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    (Original post by jonathan98)
    May I know when will the TSA Cambridge be held in Singapore this year?
    The TSA will be held at the same time as the Singapore interviews - from memory, mid to late October.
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    (Original post by AliceLewis)
    Thank you for the advice. Would you suggest to send as much evidence as possible for instance tutors from my current college Newnham, or doctors evidence or letter of hospitalisation a few days before exam etc, I was also seeing a university counselor throughout the year to help me with all the anxiety from my mother's illness, or do you think sending too much would seem as a nuisance? Also, what are my chances of keeping the offer if i do not get the required grades? What else would they take into consideration? It just seems so unfair to be rejected by just this when i have good grades in my MBs and MPhil and I had done past A levels with A, A* grades...and extensive work experience and voluntering.... could I lose my offer solely due to A level?
    A letter from your Tutor at Newnham would probably suffice.

    I can't comment on your chances of securing a place if you don't meet the academic condition; I imagine the University might well be sympathetic if it is in a position to be sympathetic, but that will largely depend on the spread of results across the gathered field, since numbers in Medicine are tightly controlled (and these controls are imposed by the government, not by us).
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    (Original post by junhochoi13)
    Hi there,
    I'm hoping to apply to study engineering at Cambridge in 2018 (i.e. put in UCAS applications in the coming months).
    My profile:
    I've got 11 A*s at GCSE and am doing Double Maths, Physics, Chemistry and Geography for A-level (predicted all A*s). However, I know that Cambridge takes into account engineering work experience/projects quite significantly. I have only managed to get a Scientific Computing placement (i.e. not engineering) at the Rutherford Appleton Laboratory for 4 weeks and am thinking of doing my own project using Arduino along with extra reading over the rest of the summer.

    At Christ's (or even other colleges), how much do they value this down to earth work when it comes to engineering and what do you recommend to strengthen my application instead?
    I don't think you should exaggerate the importance of engineering work experience/projects. It's true that we like to see that you have some understanding of what it means to be an engineer, but we also understand that many students struggle to secure engineering work experience through absolutely no fault of your own.

    What you have lined up sounds absolutely fine, and I would be happy to see this in an application to Christ's.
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    I sat my A levels this year and am hoping to apply for land economy post qualification. I know the standard offer is A*AA but would applying with those exact grades mean that it was unlikely that I would win a place? Would it depend on the subjects each grade was in? I'm taking maths, econ and french - will an A* in french be seen as unimportant as it isn't relevant to the course?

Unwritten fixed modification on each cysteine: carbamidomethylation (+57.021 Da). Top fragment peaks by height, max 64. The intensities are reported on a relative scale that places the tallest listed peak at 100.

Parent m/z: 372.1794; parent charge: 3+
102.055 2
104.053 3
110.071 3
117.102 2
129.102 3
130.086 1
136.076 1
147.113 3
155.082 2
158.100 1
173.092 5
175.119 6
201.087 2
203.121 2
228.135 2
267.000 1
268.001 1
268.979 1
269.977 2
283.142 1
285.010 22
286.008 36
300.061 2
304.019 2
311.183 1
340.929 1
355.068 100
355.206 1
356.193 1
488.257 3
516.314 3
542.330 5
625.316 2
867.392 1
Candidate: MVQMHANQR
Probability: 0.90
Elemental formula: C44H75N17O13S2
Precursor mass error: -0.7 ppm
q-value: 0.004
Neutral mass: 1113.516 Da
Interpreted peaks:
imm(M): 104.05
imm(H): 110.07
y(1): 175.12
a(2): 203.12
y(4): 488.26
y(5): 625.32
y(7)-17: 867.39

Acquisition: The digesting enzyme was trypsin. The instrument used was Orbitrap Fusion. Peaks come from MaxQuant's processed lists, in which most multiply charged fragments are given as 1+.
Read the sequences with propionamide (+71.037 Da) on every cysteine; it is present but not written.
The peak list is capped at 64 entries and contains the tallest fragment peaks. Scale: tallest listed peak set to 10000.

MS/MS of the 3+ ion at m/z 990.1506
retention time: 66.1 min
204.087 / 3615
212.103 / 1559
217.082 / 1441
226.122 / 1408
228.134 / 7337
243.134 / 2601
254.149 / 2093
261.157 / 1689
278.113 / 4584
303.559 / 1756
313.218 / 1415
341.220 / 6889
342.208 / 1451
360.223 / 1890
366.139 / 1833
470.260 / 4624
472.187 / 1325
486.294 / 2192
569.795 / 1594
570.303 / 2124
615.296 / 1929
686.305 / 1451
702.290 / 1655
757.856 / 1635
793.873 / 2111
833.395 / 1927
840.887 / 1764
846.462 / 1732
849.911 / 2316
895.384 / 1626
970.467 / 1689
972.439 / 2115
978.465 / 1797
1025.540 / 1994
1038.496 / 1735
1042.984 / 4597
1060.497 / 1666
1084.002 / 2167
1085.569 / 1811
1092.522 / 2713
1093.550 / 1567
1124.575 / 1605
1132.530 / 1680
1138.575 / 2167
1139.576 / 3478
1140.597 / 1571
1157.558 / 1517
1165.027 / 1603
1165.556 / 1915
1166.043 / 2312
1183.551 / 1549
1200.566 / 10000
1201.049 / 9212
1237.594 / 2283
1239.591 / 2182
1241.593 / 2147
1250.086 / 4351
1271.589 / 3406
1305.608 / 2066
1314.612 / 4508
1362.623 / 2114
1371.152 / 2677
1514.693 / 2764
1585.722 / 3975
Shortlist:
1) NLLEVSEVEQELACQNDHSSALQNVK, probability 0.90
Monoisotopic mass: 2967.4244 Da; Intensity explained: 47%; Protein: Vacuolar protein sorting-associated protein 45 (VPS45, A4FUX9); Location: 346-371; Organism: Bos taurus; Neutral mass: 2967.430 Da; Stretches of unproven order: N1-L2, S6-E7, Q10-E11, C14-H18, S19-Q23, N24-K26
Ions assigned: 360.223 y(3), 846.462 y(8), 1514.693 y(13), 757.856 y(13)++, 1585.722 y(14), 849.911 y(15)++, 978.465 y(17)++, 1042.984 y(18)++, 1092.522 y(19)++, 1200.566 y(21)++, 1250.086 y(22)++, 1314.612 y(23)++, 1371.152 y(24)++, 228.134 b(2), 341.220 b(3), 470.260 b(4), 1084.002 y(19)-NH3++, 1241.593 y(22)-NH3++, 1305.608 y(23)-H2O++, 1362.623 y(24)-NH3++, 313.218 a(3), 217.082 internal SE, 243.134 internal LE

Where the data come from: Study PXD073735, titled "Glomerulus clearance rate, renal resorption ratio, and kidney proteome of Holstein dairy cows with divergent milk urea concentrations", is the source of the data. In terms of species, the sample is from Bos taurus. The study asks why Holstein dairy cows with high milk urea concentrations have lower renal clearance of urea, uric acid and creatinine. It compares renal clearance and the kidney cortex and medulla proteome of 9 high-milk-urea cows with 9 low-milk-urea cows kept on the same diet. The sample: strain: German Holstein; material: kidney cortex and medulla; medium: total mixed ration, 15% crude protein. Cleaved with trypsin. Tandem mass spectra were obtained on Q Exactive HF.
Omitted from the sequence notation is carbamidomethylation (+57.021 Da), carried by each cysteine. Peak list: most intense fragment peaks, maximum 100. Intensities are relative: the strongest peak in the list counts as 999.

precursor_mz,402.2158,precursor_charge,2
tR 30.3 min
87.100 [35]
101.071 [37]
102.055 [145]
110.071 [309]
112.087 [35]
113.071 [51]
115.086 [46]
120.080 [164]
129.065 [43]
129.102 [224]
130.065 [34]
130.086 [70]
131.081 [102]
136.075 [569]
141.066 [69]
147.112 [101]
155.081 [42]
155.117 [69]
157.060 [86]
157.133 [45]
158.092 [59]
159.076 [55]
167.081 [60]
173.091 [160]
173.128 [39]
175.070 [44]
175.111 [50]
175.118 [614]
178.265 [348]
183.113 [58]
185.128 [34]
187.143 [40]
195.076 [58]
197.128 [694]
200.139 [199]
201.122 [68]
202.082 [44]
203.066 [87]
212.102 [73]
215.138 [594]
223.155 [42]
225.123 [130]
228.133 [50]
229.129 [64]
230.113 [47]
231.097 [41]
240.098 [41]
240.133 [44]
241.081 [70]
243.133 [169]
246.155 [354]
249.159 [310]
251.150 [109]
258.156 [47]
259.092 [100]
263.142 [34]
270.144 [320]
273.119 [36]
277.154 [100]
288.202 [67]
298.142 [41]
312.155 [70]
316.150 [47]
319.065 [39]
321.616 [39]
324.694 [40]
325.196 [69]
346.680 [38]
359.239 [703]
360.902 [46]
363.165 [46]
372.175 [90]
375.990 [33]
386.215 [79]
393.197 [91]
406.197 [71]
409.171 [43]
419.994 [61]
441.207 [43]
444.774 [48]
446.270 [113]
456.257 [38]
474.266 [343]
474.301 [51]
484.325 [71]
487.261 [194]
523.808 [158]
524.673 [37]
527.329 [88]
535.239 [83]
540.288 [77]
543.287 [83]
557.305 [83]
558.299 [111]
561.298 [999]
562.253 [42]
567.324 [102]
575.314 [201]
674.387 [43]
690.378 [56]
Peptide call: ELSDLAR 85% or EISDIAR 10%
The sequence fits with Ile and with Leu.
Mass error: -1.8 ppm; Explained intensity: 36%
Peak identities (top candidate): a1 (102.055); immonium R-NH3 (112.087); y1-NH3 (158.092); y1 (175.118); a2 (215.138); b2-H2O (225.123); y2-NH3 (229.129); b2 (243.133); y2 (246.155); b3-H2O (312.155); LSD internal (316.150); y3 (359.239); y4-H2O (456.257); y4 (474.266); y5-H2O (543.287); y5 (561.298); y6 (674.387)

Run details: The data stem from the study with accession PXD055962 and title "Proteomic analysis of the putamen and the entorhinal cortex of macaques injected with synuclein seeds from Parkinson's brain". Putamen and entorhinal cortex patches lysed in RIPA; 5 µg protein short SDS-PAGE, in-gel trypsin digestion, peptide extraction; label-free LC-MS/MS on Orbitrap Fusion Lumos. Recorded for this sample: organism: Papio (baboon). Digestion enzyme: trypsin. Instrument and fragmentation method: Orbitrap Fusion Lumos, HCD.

I saw online a document which had the difference in performance of Cambridge students compared to their A level results. For Land Economy it said that there was no significant difference in performance at degree level between those with 1,2 or 3 A* at A level, do you think admissions tutors take this into account or is it largely irrelevant?

    I am still hoping to get A*A*A in August (although I am very anxious as I didn't feel the exams went as well as they could/should have and A*AA is very possible) but I know that in maths it is impossible for me to get the A* I was predicted due to a terrible C3 paper (I didn't notice there was a question 9 on top of some stupid mistakes). If this was the case and I had a B in one paper (I've estimated that it will be around 78 UMS) but my overall maths average UMS was 90 would you recommend retaking the C3 module or do you think admissions tutors will view it as an anomaly anyway? As maths is probably considered the most challenging of my subjects do you think an A here will be particularly worrying to admissions tutors?

    Please could you also tell me how admissions tutors normally compare achieved A level grades with predicted - I know that in my case predicted grades were given on the assumption of "with everything going well on the day she should achieve..." when in reality it is rare that every paper goes as well as it possibly could. Do GCSE grades have any importance at all or are these overshadowed by AS/A level performance? Would having 10 A* grades at GCSE give me an advantage even if my A level grades weren't quite as strong as someone with weaker GCSEs' predicted grades?

    How much does a genuine interest and enthusiasm for the subject matter? If I managed to convey how much I wanted to study this course in my application would this have a significant bearing on my chances of being awarded a place or would grades, references and test scores be considered better indicators of how suitable I was for the course?